Event-Related Brain Dynamics of Auditory Cognitive Control in Adults with Autism Spectrum Disorder

Poster Presentation
Saturday, May 4, 2019: 11:30 AM-1:30 PM
Room: 710 (Palais des congres de Montreal)
D. S. Karhson, Psychiatry and Behavioral Sciences, Stanford University, Stanford, CA

Atypical sensory reactivity in autism spectrum disorder (ASD) is a core diagnostic feature. It is also one of the earliest and most persistent indicators to be behaviorally observed in this clinical population. Yet, a basic understanding of the neural mechanisms that mediate these behaviors remains unclear. Event-related neural oscillatory activity plays a key role in brain function and is easily evaluated by electroencephalography (EEG), which provides a high-temporal resolution of brain dynamics. Specifically, theta- (4-8 Hz), alpha- (8–12 Hz), and gamma-band (25-50 Hz) activity, are important for sensory processing, sensory integration, and working memory. Additionally, these bands have been observed as atypical in ASD and have been associated with deficits in cortical inhibition. In neurotypical controls, event-related spectral dynamics associated with target detection in the oddball paradigm have been used to examine the functional integrity of brain circuits. However, this relationship has not been well-characterized among adults with ASD.


In participants with ASD and age- and IQ-matched neurotypical controls, event-related spectral dynamics during attentional processing in an auditory oddball task will be evaluated. The relationship between sensory reactivity and average band power will also be examined.


Adults with ASD (N=12) and age- and IQ-matched control controls (N=12) completed a modified 3-stimulus (target, non-target, and distractor) oddball task, as well as being assessed by the Adolescent/Adult Sensory Profile (AASP) and Kaufman Brief Intelligence Test (KBIT-2). During the oddball task, scalp-level EEG was recorded as the stimuli was binaurally presented, this included: randomly infrequent pure tone targets (1000 Hz, probability = .12) presented at 0° midline and frequent non-targets/distractors (probability = .88) with an inter-stimulus interval of 2000ms (~60dB, 200ms duration, 200 stimuli/block, 8 blocks total). EEG data was filtered, segmented into 2-s epochs, and edited for artifacts. Time/frequency analysis was performed using the standard frequency band ranges: Delta: 1- 4 Hz; Theta: 4 - 8 Hz, Alpha: 8 - 12 Hz; Beta: 12 - 25 Hz; Gamma: 25 - 50 Hz; and High Gamma: 50 - 80Hz. A 2x5 ANOVA (threshold p<.05) was used to compare power spectra across bands and between groups.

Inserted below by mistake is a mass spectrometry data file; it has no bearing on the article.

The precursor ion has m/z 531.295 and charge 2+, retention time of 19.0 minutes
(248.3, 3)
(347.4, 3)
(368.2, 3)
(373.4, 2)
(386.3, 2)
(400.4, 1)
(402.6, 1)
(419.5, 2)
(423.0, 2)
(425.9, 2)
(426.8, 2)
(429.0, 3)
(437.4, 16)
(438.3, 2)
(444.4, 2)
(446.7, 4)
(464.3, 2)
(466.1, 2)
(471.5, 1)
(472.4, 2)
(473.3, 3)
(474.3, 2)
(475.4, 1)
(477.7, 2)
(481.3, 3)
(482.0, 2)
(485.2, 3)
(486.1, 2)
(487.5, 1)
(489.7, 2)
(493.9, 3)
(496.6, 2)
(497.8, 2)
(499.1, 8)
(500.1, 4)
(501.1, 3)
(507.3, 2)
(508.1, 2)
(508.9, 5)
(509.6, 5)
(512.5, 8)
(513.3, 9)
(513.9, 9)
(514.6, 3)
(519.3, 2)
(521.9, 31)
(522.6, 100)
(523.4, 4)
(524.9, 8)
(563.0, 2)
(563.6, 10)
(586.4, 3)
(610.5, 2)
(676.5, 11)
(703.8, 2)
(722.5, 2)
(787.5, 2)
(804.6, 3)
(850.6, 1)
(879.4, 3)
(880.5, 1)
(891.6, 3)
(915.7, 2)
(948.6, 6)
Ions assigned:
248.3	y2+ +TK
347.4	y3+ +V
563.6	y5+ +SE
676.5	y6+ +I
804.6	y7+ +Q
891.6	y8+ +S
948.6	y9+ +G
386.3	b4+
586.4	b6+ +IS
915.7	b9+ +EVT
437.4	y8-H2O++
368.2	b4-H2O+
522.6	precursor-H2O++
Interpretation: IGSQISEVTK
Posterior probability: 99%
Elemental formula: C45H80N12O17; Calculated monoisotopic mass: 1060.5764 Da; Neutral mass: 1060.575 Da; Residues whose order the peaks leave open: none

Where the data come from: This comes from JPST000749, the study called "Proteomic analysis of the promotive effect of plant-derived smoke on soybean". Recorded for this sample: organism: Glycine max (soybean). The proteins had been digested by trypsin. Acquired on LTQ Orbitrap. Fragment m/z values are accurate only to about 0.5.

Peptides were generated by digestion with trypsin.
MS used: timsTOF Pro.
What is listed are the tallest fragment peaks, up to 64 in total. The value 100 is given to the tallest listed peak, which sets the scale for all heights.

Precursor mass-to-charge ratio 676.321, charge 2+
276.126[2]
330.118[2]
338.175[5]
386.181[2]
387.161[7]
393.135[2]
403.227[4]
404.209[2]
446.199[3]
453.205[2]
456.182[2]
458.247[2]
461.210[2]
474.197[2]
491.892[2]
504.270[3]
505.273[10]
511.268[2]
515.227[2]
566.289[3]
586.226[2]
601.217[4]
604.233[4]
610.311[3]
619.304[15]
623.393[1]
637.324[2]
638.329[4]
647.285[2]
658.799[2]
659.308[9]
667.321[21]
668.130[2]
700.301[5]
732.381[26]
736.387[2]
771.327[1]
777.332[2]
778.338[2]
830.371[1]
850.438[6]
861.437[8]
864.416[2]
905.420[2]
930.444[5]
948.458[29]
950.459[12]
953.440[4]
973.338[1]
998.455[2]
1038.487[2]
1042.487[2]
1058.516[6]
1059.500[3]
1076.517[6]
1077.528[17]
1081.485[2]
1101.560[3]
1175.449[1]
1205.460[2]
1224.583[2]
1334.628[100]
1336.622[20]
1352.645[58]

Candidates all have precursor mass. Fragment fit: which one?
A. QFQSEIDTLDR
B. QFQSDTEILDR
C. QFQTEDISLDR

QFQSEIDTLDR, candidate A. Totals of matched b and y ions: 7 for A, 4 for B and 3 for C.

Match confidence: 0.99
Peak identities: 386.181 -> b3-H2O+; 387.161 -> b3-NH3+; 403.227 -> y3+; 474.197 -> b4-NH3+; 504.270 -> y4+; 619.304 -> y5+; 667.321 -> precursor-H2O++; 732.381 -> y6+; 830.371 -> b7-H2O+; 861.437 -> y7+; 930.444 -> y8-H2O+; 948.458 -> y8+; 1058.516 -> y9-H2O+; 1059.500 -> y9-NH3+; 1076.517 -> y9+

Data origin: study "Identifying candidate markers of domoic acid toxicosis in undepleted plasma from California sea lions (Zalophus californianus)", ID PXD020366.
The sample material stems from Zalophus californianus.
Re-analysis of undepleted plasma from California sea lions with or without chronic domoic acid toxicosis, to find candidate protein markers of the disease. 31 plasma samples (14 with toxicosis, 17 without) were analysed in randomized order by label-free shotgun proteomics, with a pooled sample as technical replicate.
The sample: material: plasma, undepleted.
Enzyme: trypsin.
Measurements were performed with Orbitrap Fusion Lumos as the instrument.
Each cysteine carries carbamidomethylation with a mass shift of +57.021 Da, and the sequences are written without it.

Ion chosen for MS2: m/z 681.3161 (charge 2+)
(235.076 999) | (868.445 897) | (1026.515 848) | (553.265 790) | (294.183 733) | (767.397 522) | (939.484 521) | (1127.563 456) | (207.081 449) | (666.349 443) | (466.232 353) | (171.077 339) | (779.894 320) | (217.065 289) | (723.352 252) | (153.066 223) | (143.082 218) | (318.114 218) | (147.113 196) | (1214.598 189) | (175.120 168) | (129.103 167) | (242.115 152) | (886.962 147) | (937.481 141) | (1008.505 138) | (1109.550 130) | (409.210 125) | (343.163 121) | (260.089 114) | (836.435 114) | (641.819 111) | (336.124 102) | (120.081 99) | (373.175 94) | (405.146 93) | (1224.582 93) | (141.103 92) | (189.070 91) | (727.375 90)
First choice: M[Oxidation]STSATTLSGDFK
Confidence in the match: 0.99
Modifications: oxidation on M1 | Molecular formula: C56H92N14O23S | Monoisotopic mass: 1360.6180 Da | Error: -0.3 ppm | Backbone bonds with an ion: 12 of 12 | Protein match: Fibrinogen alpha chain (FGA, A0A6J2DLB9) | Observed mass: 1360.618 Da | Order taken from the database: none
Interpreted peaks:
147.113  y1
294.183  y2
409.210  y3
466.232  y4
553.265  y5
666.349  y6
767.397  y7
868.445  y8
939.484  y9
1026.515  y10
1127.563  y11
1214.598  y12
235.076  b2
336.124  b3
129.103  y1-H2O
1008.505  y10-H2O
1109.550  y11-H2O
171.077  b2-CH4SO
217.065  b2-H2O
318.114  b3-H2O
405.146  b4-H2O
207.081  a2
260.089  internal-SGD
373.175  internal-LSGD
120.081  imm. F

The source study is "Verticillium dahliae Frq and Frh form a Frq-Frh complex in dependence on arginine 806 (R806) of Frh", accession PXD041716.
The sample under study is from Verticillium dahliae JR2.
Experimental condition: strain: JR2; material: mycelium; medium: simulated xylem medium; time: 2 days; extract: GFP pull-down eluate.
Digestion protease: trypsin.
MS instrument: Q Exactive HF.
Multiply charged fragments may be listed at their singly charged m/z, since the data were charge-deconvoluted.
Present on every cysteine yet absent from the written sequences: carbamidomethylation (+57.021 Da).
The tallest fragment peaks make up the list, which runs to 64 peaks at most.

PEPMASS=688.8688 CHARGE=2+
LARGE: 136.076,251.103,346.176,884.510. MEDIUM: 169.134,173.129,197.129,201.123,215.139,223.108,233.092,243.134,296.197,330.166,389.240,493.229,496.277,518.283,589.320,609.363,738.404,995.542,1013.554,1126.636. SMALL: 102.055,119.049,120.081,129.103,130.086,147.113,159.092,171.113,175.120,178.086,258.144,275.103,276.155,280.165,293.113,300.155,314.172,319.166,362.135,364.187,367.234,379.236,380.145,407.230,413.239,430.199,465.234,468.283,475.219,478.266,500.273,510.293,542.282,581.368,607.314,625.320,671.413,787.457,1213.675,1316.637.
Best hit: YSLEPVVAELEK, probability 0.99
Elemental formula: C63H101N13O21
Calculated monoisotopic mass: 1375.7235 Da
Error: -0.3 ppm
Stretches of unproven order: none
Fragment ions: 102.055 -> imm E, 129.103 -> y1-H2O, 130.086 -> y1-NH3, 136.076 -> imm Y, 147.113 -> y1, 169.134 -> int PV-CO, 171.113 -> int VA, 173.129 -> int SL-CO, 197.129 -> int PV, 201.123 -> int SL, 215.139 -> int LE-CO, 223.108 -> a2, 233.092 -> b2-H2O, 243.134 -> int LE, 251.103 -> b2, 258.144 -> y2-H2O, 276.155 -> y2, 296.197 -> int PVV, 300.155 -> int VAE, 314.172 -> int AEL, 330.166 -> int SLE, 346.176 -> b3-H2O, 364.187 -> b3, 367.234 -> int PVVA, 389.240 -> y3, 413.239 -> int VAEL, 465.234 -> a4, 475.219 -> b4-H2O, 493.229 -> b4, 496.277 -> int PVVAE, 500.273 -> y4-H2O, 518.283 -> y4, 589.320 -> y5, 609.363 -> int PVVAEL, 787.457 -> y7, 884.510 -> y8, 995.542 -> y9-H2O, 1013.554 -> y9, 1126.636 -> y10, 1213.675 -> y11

Average power at low perceptual loads were significantly different between groups (p=0.015). Adults with ASD demonstrated decreased theta and alpha-band power as well as increased gamma-band power (p=0.0127, p=0.06, p=0.044). Changes in spectral power in those with ASD were correlated with atypical reactivity (r=0.851).


In adults with ASD increased sensory reactivity were related to changes in spectral power in low-and high-frequency bands compared to neurotypical controls. This atypical EEG pattern in auditory target detection is a potentially distinct profile of neural circuits functionality in sensory processing and top-down cognitive control between in adults with ASD.